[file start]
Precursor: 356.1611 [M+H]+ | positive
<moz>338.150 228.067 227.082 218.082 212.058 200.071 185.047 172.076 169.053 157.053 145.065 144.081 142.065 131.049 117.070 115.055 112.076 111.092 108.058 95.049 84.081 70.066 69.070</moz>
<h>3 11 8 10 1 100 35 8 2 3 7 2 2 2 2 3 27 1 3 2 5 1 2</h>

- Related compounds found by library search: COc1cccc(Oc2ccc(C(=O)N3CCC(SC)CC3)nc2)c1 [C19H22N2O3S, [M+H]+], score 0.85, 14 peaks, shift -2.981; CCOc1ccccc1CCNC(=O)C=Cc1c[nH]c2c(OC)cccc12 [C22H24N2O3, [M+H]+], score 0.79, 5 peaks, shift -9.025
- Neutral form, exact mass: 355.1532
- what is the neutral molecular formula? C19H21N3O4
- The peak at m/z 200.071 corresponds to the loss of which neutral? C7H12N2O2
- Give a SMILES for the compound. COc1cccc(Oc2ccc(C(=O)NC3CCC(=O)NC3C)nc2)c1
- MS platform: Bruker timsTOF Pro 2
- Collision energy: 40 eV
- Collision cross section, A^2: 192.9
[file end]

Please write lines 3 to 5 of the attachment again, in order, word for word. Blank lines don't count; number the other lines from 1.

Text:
<h>3 11 8 10 1 100 35 8 2 3 7 2 2 2 2 3 27 1 3 2 5 1 2</h>

- Related compounds found by library search: COc1cccc(Oc2ccc(C(=O)N3CCC(SC)CC3)nc2)c1 [C19H22N2O3S, [M+H]+], score 0.85, 14 peaks, shift -2.981; CCOc1ccccc1CCNC(=O)C=Cc1c[nH]c2c(OC)cccc12 [C22H24N2O3, [M+H]+], score 0.79, 5 peaks, shift -9.025
- Neutral form, exact mass: 355.1532